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The Evolution of the Custom Combat .45

The Evolution of the Custom Combat .45

Sandy Koufax pitches a perfect game against the hapless Cubs while Gemini 4 astronaut Ed White executes the first space walk above the Earth. The Beatles play the first “stadium concert” in New York; Lyndon Johnson is sworn in for a full-term as president; and the first Colt M1911 Government Model is “combat customized.”

The year is 1965, and the funeral of Sir Winston Churchill captures far more attention than the ministrations of Swedish gunsmith Armand Swenson. His remarkable modifications to a Colt Government Model, however, are proving to be a watershed event in the development of the M1911. Swenson created the custom combat .45.

Custom tuning of the M1911 is not new, but, prior to Swenson, gunsmiths such as Bob Chow, Jim Clark and Al Dinan had focused solely on accuracy work for NRA Bullseye pistol competition. Along with lightening triggers and installing adjustable sights, the Government Model had never been customized specifically for combative purposes—a genre that later came to be known as “custom combat” gunsmithing—until a handful of pistolsmiths in Southern California began modifying the big slab-sided pistol for down-and-dirty use.

The late Armand Swenson remains the foremost of these pioneering pistolsmiths and the man who defined the custom combat .45 for evermore. A former state champion Golden Gloves boxer, the barrel-chested Swede worked a day job at Boeing. His hobby was building custom hunting rifles using surplus Mauser 98 actions and stocking them with elegant pieces of walnut. Swenson loved guns and he was a gifted craftsman—a rare combination. His other passion was speed. Armand designed high-speed racing boats in his off-time.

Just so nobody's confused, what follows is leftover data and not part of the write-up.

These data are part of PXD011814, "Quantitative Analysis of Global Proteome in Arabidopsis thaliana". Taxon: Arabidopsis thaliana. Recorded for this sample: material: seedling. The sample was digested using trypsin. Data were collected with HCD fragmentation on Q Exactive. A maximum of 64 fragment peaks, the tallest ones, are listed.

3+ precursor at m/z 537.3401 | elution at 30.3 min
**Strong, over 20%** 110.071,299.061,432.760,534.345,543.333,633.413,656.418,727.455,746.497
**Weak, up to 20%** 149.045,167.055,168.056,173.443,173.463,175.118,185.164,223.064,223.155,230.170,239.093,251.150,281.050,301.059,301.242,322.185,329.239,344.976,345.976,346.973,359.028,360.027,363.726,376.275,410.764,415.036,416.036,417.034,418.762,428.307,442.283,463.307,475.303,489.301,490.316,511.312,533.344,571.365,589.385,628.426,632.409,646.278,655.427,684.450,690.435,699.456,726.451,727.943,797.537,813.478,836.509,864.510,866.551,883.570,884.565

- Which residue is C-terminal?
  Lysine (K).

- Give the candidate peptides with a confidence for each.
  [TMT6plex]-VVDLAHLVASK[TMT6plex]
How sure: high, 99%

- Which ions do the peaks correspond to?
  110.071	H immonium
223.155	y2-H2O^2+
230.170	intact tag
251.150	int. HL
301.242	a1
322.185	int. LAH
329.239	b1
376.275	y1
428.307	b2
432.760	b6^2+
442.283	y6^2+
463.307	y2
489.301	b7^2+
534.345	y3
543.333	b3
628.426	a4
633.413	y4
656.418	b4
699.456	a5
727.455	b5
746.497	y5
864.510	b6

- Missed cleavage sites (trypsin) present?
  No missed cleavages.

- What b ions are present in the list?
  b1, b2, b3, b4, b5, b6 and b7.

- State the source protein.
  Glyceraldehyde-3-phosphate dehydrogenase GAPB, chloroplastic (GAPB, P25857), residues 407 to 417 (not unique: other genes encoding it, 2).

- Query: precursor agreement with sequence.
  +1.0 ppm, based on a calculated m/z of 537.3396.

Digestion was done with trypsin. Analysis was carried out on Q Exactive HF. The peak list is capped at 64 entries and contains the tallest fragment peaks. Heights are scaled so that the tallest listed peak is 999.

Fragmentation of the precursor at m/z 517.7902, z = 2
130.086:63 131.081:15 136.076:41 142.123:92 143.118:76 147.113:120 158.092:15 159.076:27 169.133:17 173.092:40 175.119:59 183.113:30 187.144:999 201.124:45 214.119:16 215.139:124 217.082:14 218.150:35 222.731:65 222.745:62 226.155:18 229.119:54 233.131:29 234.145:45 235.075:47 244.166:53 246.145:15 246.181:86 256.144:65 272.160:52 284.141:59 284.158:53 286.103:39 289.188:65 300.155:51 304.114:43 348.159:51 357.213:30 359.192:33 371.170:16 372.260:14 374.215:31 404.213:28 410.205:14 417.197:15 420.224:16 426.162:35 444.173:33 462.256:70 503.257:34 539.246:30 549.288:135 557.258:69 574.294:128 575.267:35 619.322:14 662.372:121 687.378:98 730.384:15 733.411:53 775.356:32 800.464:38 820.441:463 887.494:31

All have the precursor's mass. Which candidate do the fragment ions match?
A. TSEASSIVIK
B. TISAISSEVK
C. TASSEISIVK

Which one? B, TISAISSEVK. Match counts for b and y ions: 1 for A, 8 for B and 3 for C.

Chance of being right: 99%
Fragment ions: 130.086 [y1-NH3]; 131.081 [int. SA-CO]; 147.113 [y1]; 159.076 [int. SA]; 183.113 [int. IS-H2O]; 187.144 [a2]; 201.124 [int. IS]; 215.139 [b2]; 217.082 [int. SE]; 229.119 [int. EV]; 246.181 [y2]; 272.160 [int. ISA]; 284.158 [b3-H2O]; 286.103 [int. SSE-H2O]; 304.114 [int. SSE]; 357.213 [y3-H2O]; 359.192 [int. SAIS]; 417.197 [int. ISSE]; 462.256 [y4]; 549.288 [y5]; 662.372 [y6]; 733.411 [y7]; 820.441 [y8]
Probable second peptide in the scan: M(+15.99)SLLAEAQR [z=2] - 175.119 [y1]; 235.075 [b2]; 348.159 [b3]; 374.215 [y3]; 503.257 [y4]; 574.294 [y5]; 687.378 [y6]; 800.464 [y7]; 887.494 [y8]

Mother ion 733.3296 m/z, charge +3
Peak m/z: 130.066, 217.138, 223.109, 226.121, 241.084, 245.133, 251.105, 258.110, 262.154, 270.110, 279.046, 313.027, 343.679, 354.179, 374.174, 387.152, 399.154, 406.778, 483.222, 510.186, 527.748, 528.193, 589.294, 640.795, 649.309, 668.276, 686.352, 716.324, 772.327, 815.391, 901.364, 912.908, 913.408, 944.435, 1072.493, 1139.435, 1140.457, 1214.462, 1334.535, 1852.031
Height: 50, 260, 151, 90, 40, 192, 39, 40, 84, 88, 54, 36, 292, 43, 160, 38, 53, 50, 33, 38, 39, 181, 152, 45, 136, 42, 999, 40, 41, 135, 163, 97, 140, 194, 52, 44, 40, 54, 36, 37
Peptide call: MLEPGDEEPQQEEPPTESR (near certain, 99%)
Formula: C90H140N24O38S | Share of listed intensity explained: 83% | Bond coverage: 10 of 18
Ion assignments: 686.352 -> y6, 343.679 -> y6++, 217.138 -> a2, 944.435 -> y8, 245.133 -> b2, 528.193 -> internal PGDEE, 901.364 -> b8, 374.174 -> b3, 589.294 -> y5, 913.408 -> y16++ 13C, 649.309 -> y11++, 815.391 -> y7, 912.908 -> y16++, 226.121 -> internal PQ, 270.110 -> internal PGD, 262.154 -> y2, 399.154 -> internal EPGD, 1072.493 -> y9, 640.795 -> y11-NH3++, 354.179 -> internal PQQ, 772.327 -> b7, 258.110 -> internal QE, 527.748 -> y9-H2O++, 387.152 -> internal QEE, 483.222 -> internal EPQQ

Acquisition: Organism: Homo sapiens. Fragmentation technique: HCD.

And back in 1965, things were indeed happening fast in Southern California. In a sleepy mountain resort called Big Bear, Jeff Cooper was holding “combat shooting” matches in the South West Combat Pistol League.

Ray Chapman was one of the top shots, using an M1911 against the likes of Jack Weaver, Thell Reed and Elden Carl. The exigencies of fast, close-range shooting in a sport with no alibis (unlike NRA Bullseye shooting where a jam wasn’t penalized) led to a need for a rather specific list of custom work to be performed on the Government Model.

Arnold “Al” Capone of King’s Gun Works in Los Angeles became a favorite of the local combat shooters, and it might well be argued that the first custom combat M1911s were built by Al Capone and one of his hired hands, a gunsmith who would receive great acclaim in his own right as the inventor of the long-slide M1911, Jim Hoag.

Meanwhile, word spread about Armand Swenson after several of his custom Mauser rifle customers brought their M1911s to his Gardena, Calif., shop. There the friendly Swede, who called everyone “Laddy,” readily took to the Model O. His modifications were not only eminently functional but also aesthetically pleasing. A Swenson gun from the 1960s looks just as dashingly serious today as it did then. In fact, no other custom M1911 has ever achieved such a distinctive “look” as a Swenson .45, a style so influential that pistolsmiths 40 years later still mimic the Swede’s trademark touches.

Combat Custom Features
Consider this beast we call the custom combat M1911. Many of Swenson’s customers were soldiers and Marines deploying to Vietnam. One of them, a West Point graduate who would become one of the foremost experts on military small arms before his untimely passing, was Chuck Karwan. Karwan, then a young lieutenant, carried a Swenson-modified Colt on his Vietnam tours.

What did a professional soldier such as Karwan and an active competitor such as Chapman both demand in a Colt pistol? Three qualities were most important: handling, reliability and durability. First and foremost was handling.

Swenson checkered the front strap at 30 lines per inch to give the shooter a better purchase with sweaty, wet or, yes, bloody hands. If checkering works on highly figured walnut stocks, why not on a pistol?

To prevent the reciprocating slide from pinching the web of the shooter’s hand, the tang of the grip safety was bobbed and radiused. (Later, enlarged grip safeties were made, known as “beavertail” safeties for their resemblance to an aquatic rodent’s tail.)